“What I feel now is that warm-up DJs totally died off. Everyone's just playing hard right away, and there's no rule about playing hits and non-hits, and whatever. I really enjoyed it because it's still funny to see if it's more difficult to get the crowd, everyone to dance, and to hold it.”

Boys Noize – “What You Want”

From his early time slot, Ridha started to learn what it takes to hold it down during high time when he opened up for electro and house legend Felix da Housecat.

“At that time he was huge, and it was right before he dropped the Kittenz and Thee Glitz album, he played all those promos… banging and powerful sets, and so, when he played, I didn't play. But he had other records, too, like he was already one step ahead, getting promos from everyone.”

From there on out, Ridha matured with a better sense of the scene, not only collecting, but performing, and perhaps more importantly, creating.

“I had a E-MU sampler, and you had those zip drives, and then you sample—I always sampled the drums from the hip-hop records and 70s and 80s records, and then cut them… I remember there was a revolution as well for production when Logic 5, I think it was, came out with their own sampler. And then suddenly you didn't need the sampler, which cost like four or five grand. It was useless for some time because you'd keep all your samples in the software files, and then I bought my first ”http://www.vintagesynth.com/roland/808.php" target="_blank">808 drum machine, and once I bought the first drum machine, it was over. I was like, 'Oh shit, this sounds way better than anything in the world.'"

But really it was just the beginning. Ridha didn’t hustle or grind any further. He just played to his strengths, with a performance foundation in mixing vinyl, a taste background in collecting it, and the sweet, sweet love of an 808 guiding his production. Oi Oi Oi dropped in 2007 to widespread acclaim, followed by Power two years later, punctuated by a slew of high profile remixes. His own success gave him the opportunity to collect promos in a new way—by being the guy who releases them.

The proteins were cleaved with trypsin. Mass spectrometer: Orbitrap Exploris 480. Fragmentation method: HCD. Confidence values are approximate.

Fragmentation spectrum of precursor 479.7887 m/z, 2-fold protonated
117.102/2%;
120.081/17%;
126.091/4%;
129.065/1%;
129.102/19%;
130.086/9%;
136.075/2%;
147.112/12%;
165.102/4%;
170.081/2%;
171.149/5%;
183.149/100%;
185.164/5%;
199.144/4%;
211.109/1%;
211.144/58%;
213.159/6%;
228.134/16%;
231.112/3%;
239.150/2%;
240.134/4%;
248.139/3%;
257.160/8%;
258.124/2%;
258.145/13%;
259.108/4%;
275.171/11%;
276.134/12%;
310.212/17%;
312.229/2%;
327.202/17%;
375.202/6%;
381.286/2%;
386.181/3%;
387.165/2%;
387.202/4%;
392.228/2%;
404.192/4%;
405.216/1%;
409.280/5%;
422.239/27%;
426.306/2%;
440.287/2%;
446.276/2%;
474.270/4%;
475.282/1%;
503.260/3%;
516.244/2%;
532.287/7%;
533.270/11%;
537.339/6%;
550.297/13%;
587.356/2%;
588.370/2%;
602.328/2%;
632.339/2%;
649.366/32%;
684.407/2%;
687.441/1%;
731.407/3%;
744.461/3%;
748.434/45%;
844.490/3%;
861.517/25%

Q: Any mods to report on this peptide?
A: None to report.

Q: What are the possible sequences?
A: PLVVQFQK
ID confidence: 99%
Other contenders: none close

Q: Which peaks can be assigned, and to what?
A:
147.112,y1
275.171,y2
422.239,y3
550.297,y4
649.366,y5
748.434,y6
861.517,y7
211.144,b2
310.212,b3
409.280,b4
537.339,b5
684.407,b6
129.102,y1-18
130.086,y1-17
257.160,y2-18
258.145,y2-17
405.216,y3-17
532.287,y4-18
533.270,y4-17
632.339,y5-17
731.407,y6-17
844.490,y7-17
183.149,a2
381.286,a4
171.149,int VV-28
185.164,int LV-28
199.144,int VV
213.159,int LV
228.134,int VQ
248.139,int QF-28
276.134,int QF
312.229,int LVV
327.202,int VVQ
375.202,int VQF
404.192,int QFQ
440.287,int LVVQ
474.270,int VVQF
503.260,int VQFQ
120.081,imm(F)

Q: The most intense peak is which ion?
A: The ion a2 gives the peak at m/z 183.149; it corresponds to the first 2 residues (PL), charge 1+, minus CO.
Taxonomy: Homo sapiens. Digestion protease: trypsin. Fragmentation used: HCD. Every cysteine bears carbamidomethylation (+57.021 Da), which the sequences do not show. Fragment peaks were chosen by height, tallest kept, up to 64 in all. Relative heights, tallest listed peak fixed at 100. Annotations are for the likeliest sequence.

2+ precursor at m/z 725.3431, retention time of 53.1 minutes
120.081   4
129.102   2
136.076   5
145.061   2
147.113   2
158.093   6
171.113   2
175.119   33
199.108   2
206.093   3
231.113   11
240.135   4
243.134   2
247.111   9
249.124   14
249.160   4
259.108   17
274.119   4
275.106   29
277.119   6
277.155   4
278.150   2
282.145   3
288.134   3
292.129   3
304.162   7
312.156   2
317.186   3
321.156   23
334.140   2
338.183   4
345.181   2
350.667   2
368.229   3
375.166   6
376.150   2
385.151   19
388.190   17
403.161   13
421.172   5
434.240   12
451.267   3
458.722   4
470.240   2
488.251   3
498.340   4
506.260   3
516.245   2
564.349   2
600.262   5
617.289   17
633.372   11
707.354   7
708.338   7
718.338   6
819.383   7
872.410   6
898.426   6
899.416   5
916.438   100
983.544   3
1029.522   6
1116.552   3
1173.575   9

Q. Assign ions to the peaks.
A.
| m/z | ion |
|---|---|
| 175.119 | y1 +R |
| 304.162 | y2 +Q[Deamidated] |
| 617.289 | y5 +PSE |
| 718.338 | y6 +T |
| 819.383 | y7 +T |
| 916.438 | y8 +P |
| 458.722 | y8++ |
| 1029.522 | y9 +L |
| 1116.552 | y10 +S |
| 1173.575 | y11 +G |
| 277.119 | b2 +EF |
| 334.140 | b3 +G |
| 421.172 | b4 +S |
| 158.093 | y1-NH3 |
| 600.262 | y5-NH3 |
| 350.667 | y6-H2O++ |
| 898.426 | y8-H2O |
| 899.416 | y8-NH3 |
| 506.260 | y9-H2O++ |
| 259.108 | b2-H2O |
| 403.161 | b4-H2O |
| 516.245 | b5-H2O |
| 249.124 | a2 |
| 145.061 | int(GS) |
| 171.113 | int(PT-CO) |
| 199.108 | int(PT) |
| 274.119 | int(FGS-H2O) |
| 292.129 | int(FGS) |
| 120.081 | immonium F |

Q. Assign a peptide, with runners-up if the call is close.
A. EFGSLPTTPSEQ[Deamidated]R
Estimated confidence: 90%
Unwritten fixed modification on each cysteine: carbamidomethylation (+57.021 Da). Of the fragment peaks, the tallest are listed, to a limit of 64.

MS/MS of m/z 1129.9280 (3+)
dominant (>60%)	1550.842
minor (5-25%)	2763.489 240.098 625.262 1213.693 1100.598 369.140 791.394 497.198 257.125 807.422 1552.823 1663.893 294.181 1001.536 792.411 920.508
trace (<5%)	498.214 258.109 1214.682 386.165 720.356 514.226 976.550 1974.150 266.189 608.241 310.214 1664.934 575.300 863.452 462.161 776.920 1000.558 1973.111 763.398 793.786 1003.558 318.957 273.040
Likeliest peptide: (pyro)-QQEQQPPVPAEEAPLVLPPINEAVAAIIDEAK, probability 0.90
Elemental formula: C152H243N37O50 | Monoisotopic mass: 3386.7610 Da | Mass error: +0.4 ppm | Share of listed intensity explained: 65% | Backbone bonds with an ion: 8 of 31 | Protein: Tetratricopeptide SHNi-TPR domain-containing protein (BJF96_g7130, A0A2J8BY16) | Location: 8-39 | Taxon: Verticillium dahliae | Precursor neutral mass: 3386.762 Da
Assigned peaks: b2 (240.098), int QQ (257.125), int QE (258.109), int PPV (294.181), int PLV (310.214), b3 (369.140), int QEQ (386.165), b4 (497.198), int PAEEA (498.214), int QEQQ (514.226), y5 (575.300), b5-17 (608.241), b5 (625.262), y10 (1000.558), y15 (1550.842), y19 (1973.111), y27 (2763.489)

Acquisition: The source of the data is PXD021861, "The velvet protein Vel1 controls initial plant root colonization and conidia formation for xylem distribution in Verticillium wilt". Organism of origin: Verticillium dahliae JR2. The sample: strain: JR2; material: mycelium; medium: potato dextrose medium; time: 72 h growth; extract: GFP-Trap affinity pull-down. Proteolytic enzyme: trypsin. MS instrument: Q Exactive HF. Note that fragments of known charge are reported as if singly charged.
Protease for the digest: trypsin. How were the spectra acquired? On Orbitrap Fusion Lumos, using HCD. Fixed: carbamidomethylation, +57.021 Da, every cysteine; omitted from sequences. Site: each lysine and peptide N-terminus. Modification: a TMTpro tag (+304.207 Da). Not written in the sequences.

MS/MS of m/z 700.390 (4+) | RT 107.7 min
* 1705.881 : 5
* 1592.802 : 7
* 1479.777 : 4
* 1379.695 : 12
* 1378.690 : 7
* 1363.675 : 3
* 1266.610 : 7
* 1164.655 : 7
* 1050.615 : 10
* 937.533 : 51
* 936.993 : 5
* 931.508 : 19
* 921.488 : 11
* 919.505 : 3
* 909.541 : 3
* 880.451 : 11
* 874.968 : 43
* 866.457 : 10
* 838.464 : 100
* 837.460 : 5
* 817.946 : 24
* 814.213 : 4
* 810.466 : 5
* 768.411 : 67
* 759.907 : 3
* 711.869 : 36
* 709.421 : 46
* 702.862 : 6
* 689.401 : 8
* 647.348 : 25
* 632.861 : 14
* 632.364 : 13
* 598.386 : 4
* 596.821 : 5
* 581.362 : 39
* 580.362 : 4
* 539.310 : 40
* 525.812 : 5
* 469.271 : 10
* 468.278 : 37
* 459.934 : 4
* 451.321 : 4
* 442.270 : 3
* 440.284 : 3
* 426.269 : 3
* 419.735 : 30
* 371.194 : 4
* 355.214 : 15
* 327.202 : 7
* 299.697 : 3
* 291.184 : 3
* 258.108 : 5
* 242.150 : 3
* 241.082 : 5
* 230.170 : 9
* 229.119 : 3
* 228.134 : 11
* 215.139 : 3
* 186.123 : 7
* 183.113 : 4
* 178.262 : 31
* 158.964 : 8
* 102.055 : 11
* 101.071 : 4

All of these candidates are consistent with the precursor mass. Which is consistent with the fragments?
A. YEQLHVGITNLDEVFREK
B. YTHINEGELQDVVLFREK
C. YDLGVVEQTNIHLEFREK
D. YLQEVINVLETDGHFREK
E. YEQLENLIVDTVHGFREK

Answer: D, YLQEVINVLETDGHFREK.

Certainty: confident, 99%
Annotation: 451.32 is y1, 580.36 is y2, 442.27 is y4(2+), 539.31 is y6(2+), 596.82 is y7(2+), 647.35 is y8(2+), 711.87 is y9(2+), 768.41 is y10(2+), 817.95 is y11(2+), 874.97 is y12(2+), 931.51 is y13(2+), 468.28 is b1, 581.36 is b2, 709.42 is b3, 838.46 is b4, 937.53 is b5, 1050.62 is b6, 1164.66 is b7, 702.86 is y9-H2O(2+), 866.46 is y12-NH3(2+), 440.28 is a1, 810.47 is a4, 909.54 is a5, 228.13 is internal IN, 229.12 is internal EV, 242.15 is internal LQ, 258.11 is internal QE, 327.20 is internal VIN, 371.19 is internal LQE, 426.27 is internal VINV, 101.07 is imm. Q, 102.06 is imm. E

Since 2005, his label, Boysnoize Records (BNR), has been dropping house and techno records that meet the standards of Ridha’s taste, by artists like Housemeister, Audionite, and SCNTST—kids who set themselves apart from the ever-increasing homogeneity of dance music. As he’s collected young artists over the past few years, he’s started to notice that these kids are in fact part of a newer school of production than his own. Purists will always argue that something is lost when the old techniques are left behind, but these kids fill the absence of vinyl promos with new methods that have their own merit—traits of what he calls “the Soundcloud generation.”

A remix by Housemeister of BNR

“When using samples, I always think about finding a 70s or 80s record, one loop, you know? But they have a different approach. They’ll sample R. Kelly, or something. And I think that's cool, and they just use a snippet, and with what you can do now, you won't hear it ever, and that gives it a totally fresh influence.”

Ridha’s mantra of quality music over hype has somehow maintained throughout his rise, and in the style of music he deals in, it’s hard not to compromise at least a little bit of your style for the sake of getting big. That’s something he never did and never will do, and that’s the same way he keeps his ranks.

“During all the years, there have been many opportunities to try to get bigger or do something with more major stuff, and we really decided to not do that and stay with what we have and try to really stick to why I started the label. I never started the label to make money. I just started the label to put out my own records. That's the basic idea, and it's still like this. DJs discover music, and we discover music, and if we like it, we tell a friend. I was never a fan of big promotion or putting something in someone else's face. I think that's stupid. And I always thought it's not necessary to do it.”

Good to know he will be keeping it real.

Ridha’s recently announced his new album Out Of The Black, due out this October.